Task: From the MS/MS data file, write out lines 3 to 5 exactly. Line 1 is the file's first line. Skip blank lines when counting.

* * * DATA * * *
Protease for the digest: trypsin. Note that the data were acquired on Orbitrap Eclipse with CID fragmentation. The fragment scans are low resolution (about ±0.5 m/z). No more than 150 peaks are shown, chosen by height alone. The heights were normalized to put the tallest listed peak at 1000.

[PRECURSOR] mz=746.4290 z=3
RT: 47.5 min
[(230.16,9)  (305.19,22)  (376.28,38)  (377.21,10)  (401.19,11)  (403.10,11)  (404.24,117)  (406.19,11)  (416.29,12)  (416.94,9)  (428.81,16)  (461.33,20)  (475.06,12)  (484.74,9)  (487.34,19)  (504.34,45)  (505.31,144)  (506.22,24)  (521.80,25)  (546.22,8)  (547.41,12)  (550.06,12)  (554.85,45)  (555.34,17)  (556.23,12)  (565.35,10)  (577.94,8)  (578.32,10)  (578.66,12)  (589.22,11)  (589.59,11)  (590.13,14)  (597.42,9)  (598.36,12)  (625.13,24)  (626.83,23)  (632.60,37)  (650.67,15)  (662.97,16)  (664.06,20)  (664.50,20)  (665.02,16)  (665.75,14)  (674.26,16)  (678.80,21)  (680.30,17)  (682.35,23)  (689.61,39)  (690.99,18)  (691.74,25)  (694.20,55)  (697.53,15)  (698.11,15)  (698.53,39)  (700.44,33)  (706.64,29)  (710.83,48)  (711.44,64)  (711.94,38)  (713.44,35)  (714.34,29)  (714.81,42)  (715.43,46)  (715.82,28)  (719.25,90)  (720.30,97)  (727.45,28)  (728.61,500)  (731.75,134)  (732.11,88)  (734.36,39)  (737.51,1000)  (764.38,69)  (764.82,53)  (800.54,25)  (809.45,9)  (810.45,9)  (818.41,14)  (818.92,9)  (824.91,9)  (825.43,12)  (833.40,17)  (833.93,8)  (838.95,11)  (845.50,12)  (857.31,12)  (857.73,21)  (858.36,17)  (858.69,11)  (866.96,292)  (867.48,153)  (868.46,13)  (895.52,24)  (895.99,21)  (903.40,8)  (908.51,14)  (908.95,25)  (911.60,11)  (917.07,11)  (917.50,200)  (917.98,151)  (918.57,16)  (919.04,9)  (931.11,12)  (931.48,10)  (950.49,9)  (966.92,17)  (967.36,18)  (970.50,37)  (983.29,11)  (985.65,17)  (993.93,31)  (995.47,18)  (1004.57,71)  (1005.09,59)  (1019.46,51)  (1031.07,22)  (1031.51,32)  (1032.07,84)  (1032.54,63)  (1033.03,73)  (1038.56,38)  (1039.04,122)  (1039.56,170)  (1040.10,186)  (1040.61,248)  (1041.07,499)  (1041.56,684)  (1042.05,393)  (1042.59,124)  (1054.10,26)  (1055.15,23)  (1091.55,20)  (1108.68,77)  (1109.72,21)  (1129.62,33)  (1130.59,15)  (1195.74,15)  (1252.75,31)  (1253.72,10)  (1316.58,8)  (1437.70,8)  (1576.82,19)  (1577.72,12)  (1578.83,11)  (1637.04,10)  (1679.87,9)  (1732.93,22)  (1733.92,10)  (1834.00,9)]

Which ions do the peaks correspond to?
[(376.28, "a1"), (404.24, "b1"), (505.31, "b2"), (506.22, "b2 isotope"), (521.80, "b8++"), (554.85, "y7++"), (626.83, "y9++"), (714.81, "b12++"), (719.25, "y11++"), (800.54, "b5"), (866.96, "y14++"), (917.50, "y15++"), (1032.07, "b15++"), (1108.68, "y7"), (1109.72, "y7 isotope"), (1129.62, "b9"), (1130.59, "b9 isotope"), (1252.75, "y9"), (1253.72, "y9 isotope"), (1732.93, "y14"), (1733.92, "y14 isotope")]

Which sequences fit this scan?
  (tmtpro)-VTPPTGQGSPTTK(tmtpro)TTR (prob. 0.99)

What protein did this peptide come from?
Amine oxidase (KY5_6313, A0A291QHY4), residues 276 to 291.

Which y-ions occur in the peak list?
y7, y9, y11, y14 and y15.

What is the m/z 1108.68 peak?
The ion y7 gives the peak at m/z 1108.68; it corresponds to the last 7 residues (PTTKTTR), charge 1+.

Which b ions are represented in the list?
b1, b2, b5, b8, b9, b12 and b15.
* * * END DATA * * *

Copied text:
RT: 47.5 min
[(230.16,9)  (305.19,22)  (376.28,38)  (377.21,10)  (401.19,11)  (403.10,11)  (404.24,117)  (406.19,11)  (416.29,12)  (416.94,9)  (428.81,16)  (461.33,20)  (475.06,12)  (484.74,9)  (487.34,19)  (504.34,45)  (505.31,144)  (506.22,24)  (521.80,25)  (546.22,8)  (547.41,12)  (550.06,12)  (554.85,45)  (555.34,17)  (556.23,12)  (565.35,10)  (577.94,8)  (578.32,10)  (578.66,12)  (589.22,11)  (589.59,11)  (590.13,14)  (597.42,9)  (598.36,12)  (625.13,24)  (626.83,23)  (632.60,37)  (650.67,15)  (662.97,16)  (664.06,20)  (664.50,20)  (665.02,16)  (665.75,14)  (674.26,16)  (678.80,21)  (680.30,17)  (682.35,23)  (689.61,39)  (690.99,18)  (691.74,25)  (694.20,55)  (697.53,15)  (698.11,15)  (698.53,39)  (700.44,33)  (706.64,29)  (710.83,48)  (711.44,64)  (711.94,38)  (713.44,35)  (714.34,29)  (714.81,42)  (715.43,46)  (715.82,28)  (719.25,90)  (720.30,97)  (727.45,28)  (728.61,500)  (731.75,134)  (732.11,88)  (734.36,39)  (737.51,1000)  (764.38,69)  (764.82,53)  (800.54,25)  (809.45,9)  (810.45,9)  (818.41,14)  (818.92,9)  (824.91,9)  (825.43,12)  (833.40,17)  (833.93,8)  (838.95,11)  (845.50,12)  (857.31,12)  (857.73,21)  (858.36,17)  (858.69,11)  (866.96,292)  (867.48,153)  (868.46,13)  (895.52,24)  (895.99,21)  (903.40,8)  (908.51,14)  (908.95,25)  (911.60,11)  (917.07,11)  (917.50,200)  (917.98,151)  (918.57,16)  (919.04,9)  (931.11,12)  (931.48,10)  (950.49,9)  (966.92,17)  (967.36,18)  (970.50,37)  (983.29,11)  (985.65,17)  (993.93,31)  (995.47,18)  (1004.57,71)  (1005.09,59)  (1019.46,51)  (1031.07,22)  (1031.51,32)  (1032.07,84)  (1032.54,63)  (1033.03,73)  (1038.56,38)  (1039.04,122)  (1039.56,170)  (1040.10,186)  (1040.61,248)  (1041.07,499)  (1041.56,684)  (1042.05,393)  (1042.59,124)  (1054.10,26)  (1055.15,23)  (1091.55,20)  (1108.68,77)  (1109.72,21)  (1129.62,33)  (1130.59,15)  (1195.74,15)  (1252.75,31)  (1253.72,10)  (1316.58,8)  (1437.70,8)  (1576.82,19)  (1577.72,12)  (1578.83,11)  (1637.04,10)  (1679.87,9)  (1732.93,22)  (1733.92,10)  (1834.00,9)]

Which ions do the peaks correspond to?